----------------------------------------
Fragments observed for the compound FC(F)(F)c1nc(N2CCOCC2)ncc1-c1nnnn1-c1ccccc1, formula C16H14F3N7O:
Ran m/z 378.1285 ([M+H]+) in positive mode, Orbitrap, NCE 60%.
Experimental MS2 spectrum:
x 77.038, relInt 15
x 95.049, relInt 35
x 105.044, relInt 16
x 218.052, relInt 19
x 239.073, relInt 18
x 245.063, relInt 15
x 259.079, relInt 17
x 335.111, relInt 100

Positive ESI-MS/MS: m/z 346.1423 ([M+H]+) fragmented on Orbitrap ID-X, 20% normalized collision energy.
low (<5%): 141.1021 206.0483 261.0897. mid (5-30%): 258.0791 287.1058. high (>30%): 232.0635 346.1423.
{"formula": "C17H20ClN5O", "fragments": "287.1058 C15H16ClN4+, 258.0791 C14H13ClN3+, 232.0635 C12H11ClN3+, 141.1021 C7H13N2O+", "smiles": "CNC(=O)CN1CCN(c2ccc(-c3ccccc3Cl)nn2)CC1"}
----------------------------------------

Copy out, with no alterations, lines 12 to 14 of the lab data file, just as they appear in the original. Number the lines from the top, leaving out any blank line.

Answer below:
Positive ESI-MS/MS: m/z 346.1423 ([M+H]+) fragmented on Orbitrap ID-X, 20% normalized collision energy.
low (<5%): 141.1021 206.0483 261.0897. mid (5-30%): 258.0791 287.1058. high (>30%): 232.0635 346.1423.
{"formula": "C17H20ClN5O", "fragments": "287.1058 C15H16ClN4+, 258.0791 C14H13ClN3+, 232.0635 C12H11ClN3+, 141.1021 C7H13N2O+", "smiles": "CNC(=O)CN1CCN(c2ccc(-c3ccccc3Cl)nn2)CC1"}